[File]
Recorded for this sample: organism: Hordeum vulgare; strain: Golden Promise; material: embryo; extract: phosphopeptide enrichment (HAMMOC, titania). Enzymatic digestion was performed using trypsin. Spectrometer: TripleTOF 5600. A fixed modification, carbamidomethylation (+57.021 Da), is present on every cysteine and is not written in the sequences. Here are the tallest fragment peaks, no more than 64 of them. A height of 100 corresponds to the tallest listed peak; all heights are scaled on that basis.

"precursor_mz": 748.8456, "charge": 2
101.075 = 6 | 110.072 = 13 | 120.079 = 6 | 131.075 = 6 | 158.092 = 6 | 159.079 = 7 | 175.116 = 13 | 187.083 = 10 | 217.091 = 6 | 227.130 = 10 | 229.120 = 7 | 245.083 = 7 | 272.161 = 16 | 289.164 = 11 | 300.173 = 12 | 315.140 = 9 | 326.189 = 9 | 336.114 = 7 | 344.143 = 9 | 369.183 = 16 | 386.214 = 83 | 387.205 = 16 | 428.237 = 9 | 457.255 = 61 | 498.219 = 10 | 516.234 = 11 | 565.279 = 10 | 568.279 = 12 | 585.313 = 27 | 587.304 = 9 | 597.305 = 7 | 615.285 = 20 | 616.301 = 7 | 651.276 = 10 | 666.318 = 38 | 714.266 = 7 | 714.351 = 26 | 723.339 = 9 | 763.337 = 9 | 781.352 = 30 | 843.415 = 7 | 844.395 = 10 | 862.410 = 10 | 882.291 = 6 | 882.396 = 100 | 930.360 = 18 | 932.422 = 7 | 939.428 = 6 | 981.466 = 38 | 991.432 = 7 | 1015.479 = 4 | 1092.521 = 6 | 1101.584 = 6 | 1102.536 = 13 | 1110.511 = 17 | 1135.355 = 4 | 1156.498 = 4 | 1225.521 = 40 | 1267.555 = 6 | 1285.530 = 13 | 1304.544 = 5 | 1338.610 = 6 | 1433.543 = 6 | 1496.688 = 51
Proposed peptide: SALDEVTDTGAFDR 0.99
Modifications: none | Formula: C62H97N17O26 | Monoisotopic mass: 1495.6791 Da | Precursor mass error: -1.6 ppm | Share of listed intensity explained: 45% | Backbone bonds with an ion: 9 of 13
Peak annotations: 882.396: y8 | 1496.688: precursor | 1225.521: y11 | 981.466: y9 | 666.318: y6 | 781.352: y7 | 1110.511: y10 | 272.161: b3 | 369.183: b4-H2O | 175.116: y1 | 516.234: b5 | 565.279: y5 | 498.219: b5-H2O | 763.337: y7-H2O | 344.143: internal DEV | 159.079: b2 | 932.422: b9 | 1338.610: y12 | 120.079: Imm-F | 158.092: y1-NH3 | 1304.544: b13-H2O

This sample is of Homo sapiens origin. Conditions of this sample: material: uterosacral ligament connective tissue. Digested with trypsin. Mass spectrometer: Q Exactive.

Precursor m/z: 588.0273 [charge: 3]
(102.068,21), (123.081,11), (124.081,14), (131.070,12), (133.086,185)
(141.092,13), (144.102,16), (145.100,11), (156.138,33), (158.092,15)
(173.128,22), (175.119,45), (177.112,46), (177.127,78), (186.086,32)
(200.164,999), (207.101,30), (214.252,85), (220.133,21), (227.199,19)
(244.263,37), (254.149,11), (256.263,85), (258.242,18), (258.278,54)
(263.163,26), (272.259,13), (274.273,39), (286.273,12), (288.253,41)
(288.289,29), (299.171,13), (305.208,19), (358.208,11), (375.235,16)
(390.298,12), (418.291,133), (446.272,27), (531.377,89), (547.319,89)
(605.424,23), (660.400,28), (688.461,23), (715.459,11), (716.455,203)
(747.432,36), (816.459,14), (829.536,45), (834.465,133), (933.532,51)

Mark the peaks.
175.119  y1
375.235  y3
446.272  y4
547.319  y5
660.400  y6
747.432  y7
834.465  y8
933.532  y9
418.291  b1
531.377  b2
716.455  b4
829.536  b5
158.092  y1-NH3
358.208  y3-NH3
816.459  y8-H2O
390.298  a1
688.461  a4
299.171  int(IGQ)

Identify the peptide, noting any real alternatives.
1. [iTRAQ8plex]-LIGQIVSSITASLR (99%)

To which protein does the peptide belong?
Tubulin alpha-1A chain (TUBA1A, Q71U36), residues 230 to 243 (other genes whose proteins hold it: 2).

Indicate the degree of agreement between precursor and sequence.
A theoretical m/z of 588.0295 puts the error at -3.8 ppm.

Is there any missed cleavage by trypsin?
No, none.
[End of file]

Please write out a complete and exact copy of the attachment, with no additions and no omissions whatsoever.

Recorded for this sample: organism: Hordeum vulgare; strain: Golden Promise; material: embryo; extract: phosphopeptide enrichment (HAMMOC, titania). Enzymatic digestion was performed using trypsin. Spectrometer: TripleTOF 5600. A fixed modification, carbamidomethylation (+57.021 Da), is present on every cysteine and is not written in the sequences. Here are the tallest fragment peaks, no more than 64 of them. A height of 100 corresponds to the tallest listed peak; all heights are scaled on that basis.

"precursor_mz": 748.8456, "charge": 2
101.075 = 6 | 110.072 = 13 | 120.079 = 6 | 131.075 = 6 | 158.092 = 6 | 159.079 = 7 | 175.116 = 13 | 187.083 = 10 | 217.091 = 6 | 227.130 = 10 | 229.120 = 7 | 245.083 = 7 | 272.161 = 16 | 289.164 = 11 | 300.173 = 12 | 315.140 = 9 | 326.189 = 9 | 336.114 = 7 | 344.143 = 9 | 369.183 = 16 | 386.214 = 83 | 387.205 = 16 | 428.237 = 9 | 457.255 = 61 | 498.219 = 10 | 516.234 = 11 | 565.279 = 10 | 568.279 = 12 | 585.313 = 27 | 587.304 = 9 | 597.305 = 7 | 615.285 = 20 | 616.301 = 7 | 651.276 = 10 | 666.318 = 38 | 714.266 = 7 | 714.351 = 26 | 723.339 = 9 | 763.337 = 9 | 781.352 = 30 | 843.415 = 7 | 844.395 = 10 | 862.410 = 10 | 882.291 = 6 | 882.396 = 100 | 930.360 = 18 | 932.422 = 7 | 939.428 = 6 | 981.466 = 38 | 991.432 = 7 | 1015.479 = 4 | 1092.521 = 6 | 1101.584 = 6 | 1102.536 = 13 | 1110.511 = 17 | 1135.355 = 4 | 1156.498 = 4 | 1225.521 = 40 | 1267.555 = 6 | 1285.530 = 13 | 1304.544 = 5 | 1338.610 = 6 | 1433.543 = 6 | 1496.688 = 51
Proposed peptide: SALDEVTDTGAFDR 0.99
Modifications: none | Formula: C62H97N17O26 | Monoisotopic mass: 1495.6791 Da | Precursor mass error: -1.6 ppm | Share of listed intensity explained: 45% | Backbone bonds with an ion: 9 of 13
Peak annotations: 882.396: y8 | 1496.688: precursor | 1225.521: y11 | 981.466: y9 | 666.318: y6 | 781.352: y7 | 1110.511: y10 | 272.161: b3 | 369.183: b4-H2O | 175.116: y1 | 516.234: b5 | 565.279: y5 | 498.219: b5-H2O | 763.337: y7-H2O | 344.143: internal DEV | 159.079: b2 | 932.422: b9 | 1338.610: y12 | 120.079: Imm-F | 158.092: y1-NH3 | 1304.544: b13-H2O

This sample is of Homo sapiens origin. Conditions of this sample: material: uterosacral ligament connective tissue. Digested with trypsin. Mass spectrometer: Q Exactive.

Precursor m/z: 588.0273 [charge: 3]
(102.068,21), (123.081,11), (124.081,14), (131.070,12), (133.086,185)
(141.092,13), (144.102,16), (145.100,11), (156.138,33), (158.092,15)
(173.128,22), (175.119,45), (177.112,46), (177.127,78), (186.086,32)
(200.164,999), (207.101,30), (214.252,85), (220.133,21), (227.199,19)
(244.263,37), (254.149,11), (256.263,85), (258.242,18), (258.278,54)
(263.163,26), (272.259,13), (274.273,39), (286.273,12), (288.253,41)
(288.289,29), (299.171,13), (305.208,19), (358.208,11), (375.235,16)
(390.298,12), (418.291,133), (446.272,27), (531.377,89), (547.319,89)
(605.424,23), (660.400,28), (688.461,23), (715.459,11), (716.455,203)
(747.432,36), (816.459,14), (829.536,45), (834.465,133), (933.532,51)

Mark the peaks.
175.119  y1
375.235  y3
446.272  y4
547.319  y5
660.400  y6
747.432  y7
834.465  y8
933.532  y9
418.291  b1
531.377  b2
716.455  b4
829.536  b5
158.092  y1-NH3
358.208  y3-NH3
816.459  y8-H2O
390.298  a1
688.461  a4
299.171  int(IGQ)

Identify the peptide, noting any real alternatives.
1. [iTRAQ8plex]-LIGQIVSSITASLR (99%)

To which protein does the peptide belong?
Tubulin alpha-1A chain (TUBA1A, Q71U36), residues 230 to 243 (other genes whose proteins hold it: 2).

Indicate the degree of agreement between precursor and sequence.
A theoretical m/z of 588.0295 puts the error at -3.8 ppm.

Is there any missed cleavage by trypsin?
No, none.